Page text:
Revenue Protection
In Revenue Protection (RP) crop insurance, the Commodity Exchange Price Provisions (CEPP) are used to determine the price, but it differs from other types of crop insurance crop insurance plans from the Yield Protection (YP) plan since it uses two different price discovery periods. The projected price is determined in the same manner as YP and is used to calculate the premium, replant and Prevented Planting payments. Near harvest time, the harvest price is released. An indemnity is calculated using this price.

The revenue protection guarantee is established by: Average Yield X Coverage Level X Insured’s Share Percentage X Projected Price.

If the calculated revenue (production X harvest price) is less than the crop acreage’s revenue protection guarantee, an indemnity may be due.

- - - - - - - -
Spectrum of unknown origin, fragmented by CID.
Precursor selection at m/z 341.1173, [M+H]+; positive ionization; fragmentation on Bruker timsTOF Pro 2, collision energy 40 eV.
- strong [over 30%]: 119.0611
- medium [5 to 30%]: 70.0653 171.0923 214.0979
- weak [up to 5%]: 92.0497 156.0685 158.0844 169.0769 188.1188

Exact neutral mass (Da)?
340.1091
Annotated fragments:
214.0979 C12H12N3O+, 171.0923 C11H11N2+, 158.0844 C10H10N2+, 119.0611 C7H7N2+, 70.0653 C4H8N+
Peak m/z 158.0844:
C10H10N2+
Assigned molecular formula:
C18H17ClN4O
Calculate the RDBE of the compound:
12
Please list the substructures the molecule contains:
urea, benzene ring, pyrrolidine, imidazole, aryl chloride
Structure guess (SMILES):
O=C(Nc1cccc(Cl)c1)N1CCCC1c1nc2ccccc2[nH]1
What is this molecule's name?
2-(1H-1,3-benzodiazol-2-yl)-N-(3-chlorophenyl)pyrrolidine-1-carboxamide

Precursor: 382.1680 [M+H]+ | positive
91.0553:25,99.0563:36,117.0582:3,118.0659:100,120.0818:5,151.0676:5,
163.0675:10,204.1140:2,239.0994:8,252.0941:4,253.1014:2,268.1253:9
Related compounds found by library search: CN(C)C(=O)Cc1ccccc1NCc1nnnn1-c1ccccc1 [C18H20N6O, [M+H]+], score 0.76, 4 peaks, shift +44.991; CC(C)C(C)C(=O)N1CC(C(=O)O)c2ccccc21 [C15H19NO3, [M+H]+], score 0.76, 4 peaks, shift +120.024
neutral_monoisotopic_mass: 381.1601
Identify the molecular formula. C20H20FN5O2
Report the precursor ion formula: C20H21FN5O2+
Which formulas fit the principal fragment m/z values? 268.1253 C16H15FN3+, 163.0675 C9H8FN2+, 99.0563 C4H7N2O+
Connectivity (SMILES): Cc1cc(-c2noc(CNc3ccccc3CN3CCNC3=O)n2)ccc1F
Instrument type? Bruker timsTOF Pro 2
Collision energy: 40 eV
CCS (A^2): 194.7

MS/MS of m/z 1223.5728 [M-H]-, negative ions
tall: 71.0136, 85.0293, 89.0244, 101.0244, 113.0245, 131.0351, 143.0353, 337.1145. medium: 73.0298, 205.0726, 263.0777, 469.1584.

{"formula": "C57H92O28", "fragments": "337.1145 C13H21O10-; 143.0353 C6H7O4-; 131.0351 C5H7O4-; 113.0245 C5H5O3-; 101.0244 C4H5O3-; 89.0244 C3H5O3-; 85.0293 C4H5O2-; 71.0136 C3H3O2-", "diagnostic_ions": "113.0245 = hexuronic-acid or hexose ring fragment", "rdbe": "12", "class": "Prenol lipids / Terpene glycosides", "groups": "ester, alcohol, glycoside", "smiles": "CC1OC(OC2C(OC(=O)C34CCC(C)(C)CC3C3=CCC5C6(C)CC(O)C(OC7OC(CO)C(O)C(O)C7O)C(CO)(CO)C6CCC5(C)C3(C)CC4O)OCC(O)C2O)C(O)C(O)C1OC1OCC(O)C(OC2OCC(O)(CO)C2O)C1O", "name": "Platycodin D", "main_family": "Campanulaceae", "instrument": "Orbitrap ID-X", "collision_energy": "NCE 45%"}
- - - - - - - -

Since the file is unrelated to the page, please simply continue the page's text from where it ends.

Note: When the harvest price is released, if it is greater than the projected price, the revenue guarantee will be recalculated using the harvest price as well.

While the revenue guarantee is increased, the insured is not charged any additional premium for this increase. The policy guarantee remains at the projected price even if the harvest price is lower than the projected price.

Revenue Protection with the Harvest Price Exclusion
A minimum crop insurance revenue guarantee will not be recalculated when harvest prices are released when Revenue Protection with Harvest Price Exclusion Plan (RP-HPE) is selected.

The Revenue Protection Plan with Harvest Exclusion Plan (RP-HPE) crop insurance plan is similar to the Revenue Protection (RP) plan, however it provides coverage against loss of revenue caused by price decrease, low yields or a combination of both – the price increase is not covered because the guarantee is not adjusted up by the harvest price for this plan.